There’s always been a undercurrent of sexuality in vampire stories. This movie brought it to the surface.

It was also the first time the women of the story had agency. Lucy (in the role Stoker wrote for Mina) is studying to be a lawyer, she puts Harker in his place when he expresses petty jealousy, and she goes to Dracula of her own free will.

Langella – now 84 – was fired from Netflix’s production of The Fall of the House of Usher earlier this year after a determination of “unacceptable conduct” with a female co-star. I find his explanation completely inadequate, and I am sad that this will likely be my last memory of him.

Because he was awesome as Dracula.

Bram Stokers Dracula
There were countless retail tie-ins with Bram Stoker’s Dracula. I bought every one I found.

Gary Oldman – Bram Stoker’s Dracula – 1992

When I first saw the promotional pictures of Gary Oldman as Dracula, I was somewhere between disappointed and appalled. Lugosi, Lee, and Langella set the standard for Dracula: an elegant man in a tuxedo and cape. What was the Count doing in a red silk robe with blobs of white hair, or in armor that looked like de-skinned muscles?

But it was Dracula, so I was there on opening night. And by the time Dracula threw his sword into the cross and blood started flowing out, I was hooked.

On one hand, this is one of the most faithful adaptations of Stoker’s novel. It includes all three of Lucy’s suitors, played by age-appropriate actors. It includes Harker’s journey to Transylvania and his encounter with the brides, and the return to Transylvania at the end where Dracula is killed and Quincey Morris dies in the battle (“we have all become God’s madmen”). The opening scene with Vlad the Impaler is a nice bit of historical background.

But the whole Dracula-Mina/Elisabeta love story (“love never dies”) is completely non-canonical. It reflects the evolution of the vampire from the walking corpse of folklore to the parasitical monster of early fiction to the sexy anti-hero of our time.

The cast is excellent, including Gary Oldman as Dracula, Winona Ryder (who convinced Francis Ford Coppola to direct) as Mina, and Anthony Hopkins as Van Helsing. Only Keanu Reeves as Harker is weak – his attempt at a British accent is somewhere between bad and laughable.

Coppola wanted to make the movie without modern special effects, using only the technology available to F.W. Murnau when he made Nosferatu in 1922. Almost everything was done in-camera. The scene where Prince Vlad is first walking the streets of London was shot on a vintage hand-cranked silent movie camera.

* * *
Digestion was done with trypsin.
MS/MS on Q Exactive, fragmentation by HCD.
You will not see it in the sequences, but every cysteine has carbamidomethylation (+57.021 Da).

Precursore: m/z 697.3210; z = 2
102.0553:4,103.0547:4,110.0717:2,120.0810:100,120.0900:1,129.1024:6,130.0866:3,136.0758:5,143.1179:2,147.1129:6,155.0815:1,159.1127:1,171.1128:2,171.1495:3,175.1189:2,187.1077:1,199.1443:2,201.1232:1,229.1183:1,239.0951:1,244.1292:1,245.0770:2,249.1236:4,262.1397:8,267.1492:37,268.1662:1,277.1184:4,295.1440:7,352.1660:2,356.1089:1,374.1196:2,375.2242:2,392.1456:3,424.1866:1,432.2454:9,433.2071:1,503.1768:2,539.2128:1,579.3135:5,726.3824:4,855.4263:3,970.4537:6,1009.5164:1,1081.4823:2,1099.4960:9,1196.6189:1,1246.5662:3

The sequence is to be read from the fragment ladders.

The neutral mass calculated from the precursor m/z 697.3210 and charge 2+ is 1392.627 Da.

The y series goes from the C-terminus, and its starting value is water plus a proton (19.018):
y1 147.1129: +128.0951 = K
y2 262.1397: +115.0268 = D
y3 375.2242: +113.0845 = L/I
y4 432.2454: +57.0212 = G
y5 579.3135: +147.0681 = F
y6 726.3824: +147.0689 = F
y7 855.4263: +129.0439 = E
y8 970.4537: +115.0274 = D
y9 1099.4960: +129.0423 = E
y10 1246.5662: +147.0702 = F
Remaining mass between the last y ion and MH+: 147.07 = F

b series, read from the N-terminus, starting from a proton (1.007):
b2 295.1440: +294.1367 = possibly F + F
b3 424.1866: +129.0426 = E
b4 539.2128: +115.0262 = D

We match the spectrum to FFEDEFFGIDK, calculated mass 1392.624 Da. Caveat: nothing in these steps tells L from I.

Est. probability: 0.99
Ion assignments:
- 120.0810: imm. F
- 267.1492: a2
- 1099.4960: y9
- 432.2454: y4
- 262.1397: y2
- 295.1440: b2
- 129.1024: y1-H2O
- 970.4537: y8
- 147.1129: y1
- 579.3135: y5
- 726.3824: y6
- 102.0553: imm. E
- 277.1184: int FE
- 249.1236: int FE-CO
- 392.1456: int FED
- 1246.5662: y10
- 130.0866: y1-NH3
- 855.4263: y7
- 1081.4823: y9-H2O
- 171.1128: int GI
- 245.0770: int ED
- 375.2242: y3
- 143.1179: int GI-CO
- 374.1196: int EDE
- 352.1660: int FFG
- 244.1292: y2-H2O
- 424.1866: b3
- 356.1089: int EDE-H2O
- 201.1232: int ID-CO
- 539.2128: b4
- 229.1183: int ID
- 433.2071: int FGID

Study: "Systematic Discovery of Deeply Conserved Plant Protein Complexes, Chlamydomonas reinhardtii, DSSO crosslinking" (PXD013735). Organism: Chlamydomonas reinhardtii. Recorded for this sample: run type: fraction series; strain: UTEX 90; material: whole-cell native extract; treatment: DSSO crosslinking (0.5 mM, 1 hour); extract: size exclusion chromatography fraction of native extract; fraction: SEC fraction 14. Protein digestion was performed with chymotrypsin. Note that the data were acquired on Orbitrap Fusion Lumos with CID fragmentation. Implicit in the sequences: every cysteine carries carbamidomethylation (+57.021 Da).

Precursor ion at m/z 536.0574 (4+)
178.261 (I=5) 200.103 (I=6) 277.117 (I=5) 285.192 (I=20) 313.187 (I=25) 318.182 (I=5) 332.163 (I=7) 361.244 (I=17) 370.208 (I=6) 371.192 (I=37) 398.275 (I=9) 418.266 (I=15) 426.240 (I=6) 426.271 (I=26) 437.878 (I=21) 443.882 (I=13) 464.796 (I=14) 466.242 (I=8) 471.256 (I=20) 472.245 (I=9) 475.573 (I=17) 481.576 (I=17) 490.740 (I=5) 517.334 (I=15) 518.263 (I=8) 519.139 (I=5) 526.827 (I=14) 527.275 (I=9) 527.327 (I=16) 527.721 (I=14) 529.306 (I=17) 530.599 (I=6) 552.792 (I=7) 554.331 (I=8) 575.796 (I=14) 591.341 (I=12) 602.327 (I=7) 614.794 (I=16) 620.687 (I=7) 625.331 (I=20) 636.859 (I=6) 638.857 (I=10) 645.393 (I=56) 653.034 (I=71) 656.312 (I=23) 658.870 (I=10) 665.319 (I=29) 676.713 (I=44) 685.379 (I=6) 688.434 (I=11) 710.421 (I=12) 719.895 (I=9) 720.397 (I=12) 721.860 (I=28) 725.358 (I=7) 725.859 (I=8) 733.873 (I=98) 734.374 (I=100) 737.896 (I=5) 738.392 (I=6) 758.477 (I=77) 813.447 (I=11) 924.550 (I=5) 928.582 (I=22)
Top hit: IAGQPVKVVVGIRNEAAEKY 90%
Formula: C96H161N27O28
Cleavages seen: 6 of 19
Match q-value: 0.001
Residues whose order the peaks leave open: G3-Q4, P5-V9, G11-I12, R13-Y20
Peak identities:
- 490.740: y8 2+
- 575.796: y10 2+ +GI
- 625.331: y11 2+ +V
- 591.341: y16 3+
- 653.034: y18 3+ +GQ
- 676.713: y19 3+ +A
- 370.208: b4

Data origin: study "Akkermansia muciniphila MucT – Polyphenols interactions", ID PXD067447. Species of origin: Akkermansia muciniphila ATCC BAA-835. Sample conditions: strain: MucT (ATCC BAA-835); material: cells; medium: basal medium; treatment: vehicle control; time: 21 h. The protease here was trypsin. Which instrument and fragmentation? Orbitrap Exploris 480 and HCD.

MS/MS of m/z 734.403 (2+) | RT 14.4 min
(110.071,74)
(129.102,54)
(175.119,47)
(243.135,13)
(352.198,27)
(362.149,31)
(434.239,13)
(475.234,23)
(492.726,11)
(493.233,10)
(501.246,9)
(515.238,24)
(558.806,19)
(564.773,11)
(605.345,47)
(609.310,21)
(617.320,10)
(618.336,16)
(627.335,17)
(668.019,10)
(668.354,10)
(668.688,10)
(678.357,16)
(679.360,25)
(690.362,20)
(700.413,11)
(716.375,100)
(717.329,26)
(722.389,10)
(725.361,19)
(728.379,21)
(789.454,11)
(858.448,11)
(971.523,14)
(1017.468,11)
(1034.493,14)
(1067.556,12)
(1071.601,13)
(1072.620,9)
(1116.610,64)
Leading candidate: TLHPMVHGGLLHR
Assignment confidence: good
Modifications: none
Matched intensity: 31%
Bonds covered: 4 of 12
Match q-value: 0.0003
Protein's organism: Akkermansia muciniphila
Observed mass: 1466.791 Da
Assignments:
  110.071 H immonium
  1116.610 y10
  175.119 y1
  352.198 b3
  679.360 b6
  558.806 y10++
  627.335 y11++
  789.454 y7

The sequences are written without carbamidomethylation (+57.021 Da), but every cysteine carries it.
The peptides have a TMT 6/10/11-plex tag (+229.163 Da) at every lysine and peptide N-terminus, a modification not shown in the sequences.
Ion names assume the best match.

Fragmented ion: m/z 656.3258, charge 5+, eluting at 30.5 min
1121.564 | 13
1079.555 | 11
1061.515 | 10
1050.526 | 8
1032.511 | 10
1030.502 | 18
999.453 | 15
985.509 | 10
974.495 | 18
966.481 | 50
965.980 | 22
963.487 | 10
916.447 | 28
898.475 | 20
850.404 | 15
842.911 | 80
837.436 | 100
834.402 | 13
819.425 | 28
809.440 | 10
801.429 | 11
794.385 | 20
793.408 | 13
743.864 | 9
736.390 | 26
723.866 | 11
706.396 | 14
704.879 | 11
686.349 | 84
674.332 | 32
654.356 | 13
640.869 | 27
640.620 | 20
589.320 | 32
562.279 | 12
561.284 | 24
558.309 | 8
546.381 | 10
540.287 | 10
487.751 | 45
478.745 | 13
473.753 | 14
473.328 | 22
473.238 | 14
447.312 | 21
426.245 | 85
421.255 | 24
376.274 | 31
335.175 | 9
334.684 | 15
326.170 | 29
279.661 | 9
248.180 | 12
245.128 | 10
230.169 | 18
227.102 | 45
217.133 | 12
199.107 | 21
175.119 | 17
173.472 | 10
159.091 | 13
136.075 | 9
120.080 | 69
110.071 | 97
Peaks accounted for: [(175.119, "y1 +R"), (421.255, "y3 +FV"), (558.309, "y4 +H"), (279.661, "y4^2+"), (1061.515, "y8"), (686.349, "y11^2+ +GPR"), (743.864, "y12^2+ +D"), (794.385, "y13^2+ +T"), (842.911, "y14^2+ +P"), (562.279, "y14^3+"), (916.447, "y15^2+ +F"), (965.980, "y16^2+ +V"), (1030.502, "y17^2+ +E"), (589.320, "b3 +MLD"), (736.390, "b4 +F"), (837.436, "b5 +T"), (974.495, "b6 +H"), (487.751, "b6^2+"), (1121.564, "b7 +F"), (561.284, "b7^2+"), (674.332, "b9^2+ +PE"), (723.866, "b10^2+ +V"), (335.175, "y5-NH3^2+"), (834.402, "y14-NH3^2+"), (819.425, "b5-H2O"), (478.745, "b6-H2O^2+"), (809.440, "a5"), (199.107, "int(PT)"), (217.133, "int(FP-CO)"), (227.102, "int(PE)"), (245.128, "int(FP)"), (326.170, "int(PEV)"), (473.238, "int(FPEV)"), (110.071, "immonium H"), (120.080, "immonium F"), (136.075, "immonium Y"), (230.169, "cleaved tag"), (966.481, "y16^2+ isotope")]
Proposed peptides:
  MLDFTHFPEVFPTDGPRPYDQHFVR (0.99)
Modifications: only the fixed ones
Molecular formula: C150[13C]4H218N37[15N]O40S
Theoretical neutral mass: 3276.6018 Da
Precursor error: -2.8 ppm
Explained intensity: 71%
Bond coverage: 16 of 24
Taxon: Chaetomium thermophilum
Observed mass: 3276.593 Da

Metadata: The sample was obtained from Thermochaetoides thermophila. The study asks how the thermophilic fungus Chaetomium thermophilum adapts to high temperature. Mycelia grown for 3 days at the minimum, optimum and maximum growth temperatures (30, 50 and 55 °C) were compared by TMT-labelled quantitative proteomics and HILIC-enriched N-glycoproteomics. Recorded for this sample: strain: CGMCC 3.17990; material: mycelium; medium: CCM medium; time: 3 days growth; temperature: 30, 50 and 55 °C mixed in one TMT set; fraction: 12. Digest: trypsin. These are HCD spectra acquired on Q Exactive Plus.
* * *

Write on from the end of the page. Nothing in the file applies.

Bram Stoker’s Dracula is one of the most visually impressive movies in any genre. It won Oscars for costume design, makeup, and sound editing, and was nominated for art direction.

As I write this, Bram Stoker’s Dracula is in my DVD player, and if it hasn’t overtaken the 1931 version of Dracula as my personal “most watched movie of all time” already, it will soon.

Bram Stokers Dracula
trading cards for Bram Stokers Dracula

Who’s the best?

Who’s the best Dracula?

Bela Lugosi was first – he is the (very high) standard against whom all other Draculas are judged. Christopher Lee was the most prolific, and the only thing that made some of the later Hammer Dracula movies watchable. Frank Langella made Dracula sexy. And Gary Oldman is arguably the greatest character actor of our time. All of them have a place in my undead heart – I really can’t choose among them.

But when it comes to the movies as a whole, there’s no contest. Bram Stoker’s Dracula is the most complete, the most visually impressive, and the most fun to watch.

Waiting on the Fifth Great Dracula

Lugosi to Lee was 27 years. Lee to Langella was 21 years. Langella to Oldman was 13 years. It’s now been 30 years and I’m still waiting on the fifth great Dracula. Every attempt – most recently the 2020 BBC/Netflix miniseries – has disappointed.

Do we need a fifth great Dracula? Are these four not enough? What could a new version do that hasn’t already been done? Those are valid questions. But there are more options beyond yet another remake.

I don’t know why no one has made a movie telling the story of the three brides. Hammer’s Brides of Dracula (1960) has nothing to do with Dracula or with the three women who share his castle with him. This year’s The Invitation hinted at their story, but it was ultimately unsatisfying. I want their full story from 1897 forward. And no, Monica Bellucci – who played one of the brides in Bram Stoker’s Dracula – is not too old to play one of them.

I want a movie that tells Mina’s story after Stoker’s novel ends. There’s no way someone lives through what she went through and goes back to Whitby to be a Victorian housewife. Various novelists have taken that up – I’ve read a couple of them. Alan Moore made Mina the leader of The League of Extraordinary Gentlemen in his comics series – demoting her for Sean Connery’s Allan Quatermain was one of the many weaknesses of the 2003 movie.

Mainly, though, I want another really good Dracula.

And if the Hammer movies are correct, all we need is the right artifact and a little blood.